An Interview with Eco Boutique: Ethical, Printed Arty T-shirts

Eco Boutique was founded in 2009 as a London-based creative brand combining urban style with ethics. They create fabulous ethical graphic printed t-shirts made from 100% organic cotton. Each style comes in a limited edition run and each tee is numbered so you know just who special your one is. Priced at just over £30, this exclusive ethical style won’t break the bank either. I caught up with one of the founders Hayley Power to find out more about the fashion brand.

Eco Boutique

1. How did Eco Boutique get started?

Myself (Hayley Power) and my business partner, Lynsey Dickenson, worked together in advertising for ten years as an award winning creative team, before deciding on a new career and launching Eco Boutique. We were frustrated at the way the fashion industry was churning out fast, disposable fashion and we wanted to change people’s attitude to shopping.

We wanted to make a stand against the high street production line and encourage people to find their own individual sense of style, while being conscious of the effect the fashion industry has on the earth and the people that live on it.

We want people to buy less clothing, but cherish what they do buy. We hope that by creating limited edition prints, people will regard their t-shirts as works of art and love them more, meaning they’re less likely to discard them after just one season.

2. You work with some great contemporary artists. How have those collaborations come about?
They are people we’ve met over the years. When I meet extremely talented, lovely people I make sure I don’t lose contact with them! I think creative people feed off of other creative people and inspire each other. We’ve been lucky that our featured artists believe in our brand enough to collaborate exclusively with us, and it’s a huge compliment to us that they are happy to do so.

3. Your t-shirts are printed in the UK. Why do you think it’s important to support other UK businesses?
It’s important not only for the UK economy, but also to support our skills and to make sure they don’t die out. We don’t just want to be a country of retailers!
Another huge factor for us is shipping. Manufacturing abroad has huge environmental implications, and being an eco company we keep shipping to a minimum. If the UK produced organic cotton we’d manufacture our t-shirt in the UK too.

Eco Boutique

4. How do you measure the 90% reduction in C02 from your t-shirts?
The carbon footprint has been calculated in accordance with BSI PAS2050 methodology, and certified by the Carbon Trust. The 90% reduction has been achieved by a combination of low-impact organic farming, efficiency in manufacturing and transportation, and the use of renewable energy instead of the fossil fuel based grid electricity.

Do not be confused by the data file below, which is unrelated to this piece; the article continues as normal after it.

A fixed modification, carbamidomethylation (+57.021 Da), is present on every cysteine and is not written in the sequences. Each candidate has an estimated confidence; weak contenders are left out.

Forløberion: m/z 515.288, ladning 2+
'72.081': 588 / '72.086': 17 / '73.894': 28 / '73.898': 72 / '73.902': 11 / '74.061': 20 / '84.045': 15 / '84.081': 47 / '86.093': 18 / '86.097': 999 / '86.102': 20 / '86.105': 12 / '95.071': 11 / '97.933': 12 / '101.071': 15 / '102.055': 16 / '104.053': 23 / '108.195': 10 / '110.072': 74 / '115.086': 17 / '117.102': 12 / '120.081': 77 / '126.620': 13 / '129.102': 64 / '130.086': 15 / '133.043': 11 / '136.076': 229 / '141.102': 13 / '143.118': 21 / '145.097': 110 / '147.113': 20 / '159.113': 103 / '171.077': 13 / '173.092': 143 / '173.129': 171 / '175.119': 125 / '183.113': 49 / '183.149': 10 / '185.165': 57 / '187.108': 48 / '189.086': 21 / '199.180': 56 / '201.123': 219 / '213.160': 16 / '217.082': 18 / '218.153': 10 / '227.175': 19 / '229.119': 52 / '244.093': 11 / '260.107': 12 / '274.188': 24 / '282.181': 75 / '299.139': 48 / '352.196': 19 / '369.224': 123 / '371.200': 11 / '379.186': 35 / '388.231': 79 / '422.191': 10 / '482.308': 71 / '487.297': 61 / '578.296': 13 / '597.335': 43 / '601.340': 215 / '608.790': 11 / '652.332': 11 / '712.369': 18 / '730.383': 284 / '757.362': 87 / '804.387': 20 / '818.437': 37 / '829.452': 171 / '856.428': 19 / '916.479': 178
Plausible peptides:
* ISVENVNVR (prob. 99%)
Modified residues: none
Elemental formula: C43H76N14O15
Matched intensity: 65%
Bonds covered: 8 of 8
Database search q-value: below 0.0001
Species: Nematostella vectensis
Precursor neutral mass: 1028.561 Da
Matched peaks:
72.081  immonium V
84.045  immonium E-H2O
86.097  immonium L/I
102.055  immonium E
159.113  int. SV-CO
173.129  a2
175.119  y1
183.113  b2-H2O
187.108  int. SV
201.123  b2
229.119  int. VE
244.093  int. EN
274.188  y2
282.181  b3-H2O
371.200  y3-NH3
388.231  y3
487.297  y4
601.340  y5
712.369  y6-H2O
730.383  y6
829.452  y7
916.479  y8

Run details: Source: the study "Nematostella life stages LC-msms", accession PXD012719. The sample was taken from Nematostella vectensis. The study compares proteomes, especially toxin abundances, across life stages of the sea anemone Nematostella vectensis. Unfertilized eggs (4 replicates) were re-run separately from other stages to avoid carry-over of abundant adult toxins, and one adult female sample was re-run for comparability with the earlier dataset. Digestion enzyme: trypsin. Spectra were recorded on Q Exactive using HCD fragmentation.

5. You sell vintage clothes too, is that a passion for both of you?
I’ve always loved vintage clothing, mainly because I like to be individual and hate the fact that the high street turns us all into clones. I like to mix vintage with high street to create my own style.
We decided to add vintage clothing to our website because it fits in with our ethos perfectly – firstly it’s eco friendly to re-use clothing and not throw it away, and secondly we want to encourage people find their own sense of style, rather than being high street sheep, and vintage does that perfectly.

6. The ethical fashion market is growing at a hefty rate, but is still a niche market compared to the big retailers on the British high street. What do you see for the future of ethical fashion?
I think the ethical fashion market will continue to grow, especially as people become more aware of the impact the fashion industry has on the earth and the people that live on it. However the problem is that producing ethical clothing costs a lot more than standard clothing – up to three or even four times more. As fashion is a business, people are in it ultimately to make money. If you think about the big retailers, they are run by huge companies and for them it’s ALL about profit. Unless the public makes a stand and refuses to buy standard clothing, then the ethical market will always be a niche market. Although I believe it will grow, realistically I don’t think the ethical fashion market will ever overtake the standard fashion market in size.

7. What is in store for Eco Boutique in 2013?
We’re concentrating on getting more stockists for 2013. Ideally we’d like to double or even treble what we have now. We’d like to secure at least one big name retailer, as it gives so much exposure as well as increasing sales. We’re also looking at wholesaling internationally and we’re currently in talks with an Australian boutique about stocking with them.

Eco Boutique is available online and through stockists including Rtister.com

Eco Boutique

Post to Twitter